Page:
[5] The lack of integrated estimates of emissions of CO2 and CH4 from lakes and streams precludes a deeper understanding of the relevant properties of the aquatic network necessary for accurate upscaling, and assessment of the large-scale role of inland waters for land-atmosphere C exchange. The aim of this study was to assess the relative importance of lakes and streams in the annual emission of CO2 and CH4 from a high-latitude catchment. We sampled all aquatic systems (27 lakes and 23 stream segments) in a 15 km2 subarctic catchment during 1 year, estimated the integrated aquatic C emission for the whole catchment, and compared this estimate to published C export from the catchment.

2 Methods

2.1 Site Description

[6] The study was carried out in 2009 in the Stordalen catchment (15 km2, 68°N, 19°E) in subarctic Sweden (Figure 1). Mean annual air temperature for 2000–2009 was 0.6 ± 0.4°C, and the coldest and warmest months were February (−9.5 ± 3.1°C) and July (12.5 ± 1.2°C), respectively. The average annual total precipitation for the same period was 340 ± 56 mm, of which about 40% occurs between November and May when the lakes in the catchment generally are ice covered. All climatological data were recorded at Abisko Scientific Research Station (http://www.polar.se/abisko), located 10 km from the studied catchment. The catchment includes alpine terrain dominated by heaths and dwarf shrubs (e.g., Empetrum hermaphroditum, Vaccinium sp., and Betula nana) at high altitudes (600–770 m above sea level (asl)) and subalpine terrain covered with mountain birch forest (Betula pubescens ssp. czerepanovii) and mires dominated by Sphagnum mosses at low altitudes (360–600 m asl). The mires contain patches of permafrost and areas of palsa and the active layer is approximately 60 cm [Johansson et al., 2006; Malmer et al., 2005]. The catchment contains 27 lakes (0.001–0.145 km2), of which one is alpine and the others are subalpine and surrounded by mire and birch forest. Most of the lakes are connected by a network of streams. The streams all start as small (< 1 m wide, < 0.5 m deep) streams in the part of the catchment where it is relatively steep, but subsequently flow through flatter mires where they grow deeper, wider, and less turbulent. The catchment pour point is through the outlet of lake L1 (Figure 1).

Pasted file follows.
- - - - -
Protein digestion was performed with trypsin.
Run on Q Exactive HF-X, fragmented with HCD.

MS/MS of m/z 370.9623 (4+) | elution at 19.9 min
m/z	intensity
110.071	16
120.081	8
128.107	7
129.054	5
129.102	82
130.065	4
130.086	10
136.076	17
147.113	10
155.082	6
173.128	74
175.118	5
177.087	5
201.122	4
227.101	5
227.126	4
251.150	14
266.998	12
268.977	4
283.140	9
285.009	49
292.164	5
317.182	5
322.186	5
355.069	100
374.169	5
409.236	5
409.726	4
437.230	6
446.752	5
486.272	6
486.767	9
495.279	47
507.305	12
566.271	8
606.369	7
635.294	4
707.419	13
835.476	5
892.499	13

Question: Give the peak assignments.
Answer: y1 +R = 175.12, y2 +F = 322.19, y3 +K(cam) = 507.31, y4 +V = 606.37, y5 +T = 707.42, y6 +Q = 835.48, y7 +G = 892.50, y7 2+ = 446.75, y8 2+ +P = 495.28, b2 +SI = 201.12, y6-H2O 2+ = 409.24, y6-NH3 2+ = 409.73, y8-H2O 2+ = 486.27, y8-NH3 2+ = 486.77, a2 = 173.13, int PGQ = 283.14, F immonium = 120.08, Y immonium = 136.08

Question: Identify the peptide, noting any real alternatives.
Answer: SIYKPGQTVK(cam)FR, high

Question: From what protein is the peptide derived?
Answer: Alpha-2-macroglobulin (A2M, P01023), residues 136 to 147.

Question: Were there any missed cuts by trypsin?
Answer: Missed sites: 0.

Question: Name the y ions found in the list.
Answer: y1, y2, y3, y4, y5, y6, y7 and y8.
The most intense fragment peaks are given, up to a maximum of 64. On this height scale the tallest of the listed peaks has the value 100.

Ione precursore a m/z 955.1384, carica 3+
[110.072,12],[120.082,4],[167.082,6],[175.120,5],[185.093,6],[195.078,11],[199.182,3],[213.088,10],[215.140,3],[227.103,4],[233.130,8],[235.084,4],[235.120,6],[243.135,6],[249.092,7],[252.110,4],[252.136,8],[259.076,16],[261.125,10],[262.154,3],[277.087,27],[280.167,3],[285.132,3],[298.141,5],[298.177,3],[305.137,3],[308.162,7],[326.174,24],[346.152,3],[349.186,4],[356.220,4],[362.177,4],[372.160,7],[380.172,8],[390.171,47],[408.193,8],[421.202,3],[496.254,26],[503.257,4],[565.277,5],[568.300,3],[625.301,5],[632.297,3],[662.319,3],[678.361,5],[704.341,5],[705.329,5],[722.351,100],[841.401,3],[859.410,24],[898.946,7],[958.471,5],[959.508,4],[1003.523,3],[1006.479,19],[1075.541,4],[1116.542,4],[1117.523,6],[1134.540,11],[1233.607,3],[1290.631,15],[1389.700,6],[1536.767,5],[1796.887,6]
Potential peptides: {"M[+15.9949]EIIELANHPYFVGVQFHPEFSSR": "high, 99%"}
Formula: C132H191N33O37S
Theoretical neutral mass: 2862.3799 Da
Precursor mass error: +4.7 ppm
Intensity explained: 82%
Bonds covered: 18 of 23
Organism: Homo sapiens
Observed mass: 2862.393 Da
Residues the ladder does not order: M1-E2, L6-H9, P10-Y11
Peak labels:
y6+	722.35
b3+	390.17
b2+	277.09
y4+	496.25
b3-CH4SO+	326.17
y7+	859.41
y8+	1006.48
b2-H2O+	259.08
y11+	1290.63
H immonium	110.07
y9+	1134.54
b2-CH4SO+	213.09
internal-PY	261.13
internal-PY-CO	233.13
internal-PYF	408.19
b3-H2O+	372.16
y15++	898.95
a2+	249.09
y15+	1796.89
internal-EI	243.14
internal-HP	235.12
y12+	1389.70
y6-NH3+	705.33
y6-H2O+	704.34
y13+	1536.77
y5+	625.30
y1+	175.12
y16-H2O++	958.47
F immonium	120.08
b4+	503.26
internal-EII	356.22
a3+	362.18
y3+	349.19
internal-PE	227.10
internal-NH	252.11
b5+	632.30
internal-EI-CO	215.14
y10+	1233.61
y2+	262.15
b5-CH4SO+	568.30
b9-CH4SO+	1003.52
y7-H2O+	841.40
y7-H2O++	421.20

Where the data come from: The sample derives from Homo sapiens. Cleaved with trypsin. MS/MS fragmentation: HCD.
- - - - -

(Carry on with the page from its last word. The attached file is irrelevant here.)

Figure 1.

The Stordalen catchment. Open symbols indicate the location of the study lakes and closed symbols the streams sampling locations. The theoretical catchment pour point is through the outlet of lake L1. Coordinates are given in decimal degrees (World Geodetic System (WGS) 84).

2.2 Sampling

[7] Twenty-six of the lakes in the catchment were sampled monthly during the ice-free season from mid-May to the end of September. The high alpine lake was sampled twice from mid-July to early September. Samples for CO2, dissolved organic C (DOC), dissolved inorganic C (DIC), CH4, and pH were taken at the deepest part of the lake at a depth of 1 m. For seven of these lakes, CO2 and CH4 were also sampled while being ice covered in April [Karlsson et al., 2013]. The catchment stream network was grab sampled biweekly for CO2 and monthly for DOC, DIC, CH4, and pH at 23 different locations from the beginning of May to mid-October. We, however, continued the sampling program in those streams not being ice covered after mid-October. The locations were chosen so that each stream location represented a segment (50 to 2000 m long) with uniform morphology flowing through homogenous soil and vegetation types. At the lower elevation of the catchment, sampling locations were also chosen in stream sections connecting lakes and in some cases after stream confluences.

[8] Water samples for CO2 analyses were sampled in triplicate using 60 mL plastic syringes with plastic valves (Becton Dickinson Plastipak, U.S.). A 1 L acid-washed polyethylene bottle was used to collect samples for DOC analysis, and a 100 mL gastight acid-washed glass bottle (Schott Duran, Germany) was used to collect samples for DIC, CH4, and pH analyses. All bottles and syringes were rinsed with stream or lake water before use. The samples were transported back to the laboratory and kept in a refrigerator until they were processed. Water temperature was measured in situ with a multiprobe (340i, WTW GmbH, Germany) at the same depth as the water sample was taken. Wind data were collected with a sonic anemometer (R3, Gill Ltd., UK), located on a stationary raft in lake L1 at a height of 1.65 m over the water surface, and were assumed to be representative of the whole catchment. Wind speed was measured continuously and logged as 30 min averages. Air CO2 concentrations were obtained from in situ air measurements with an infrared gas analyzer (LI-820, LI-COR, U.S.) and a logger (CR10X, Campbell Inc., U.S.) located on the raft in lake L1. Air CO2 concentrations were measured and logged every 7 h.

2.3 Chemical Analyses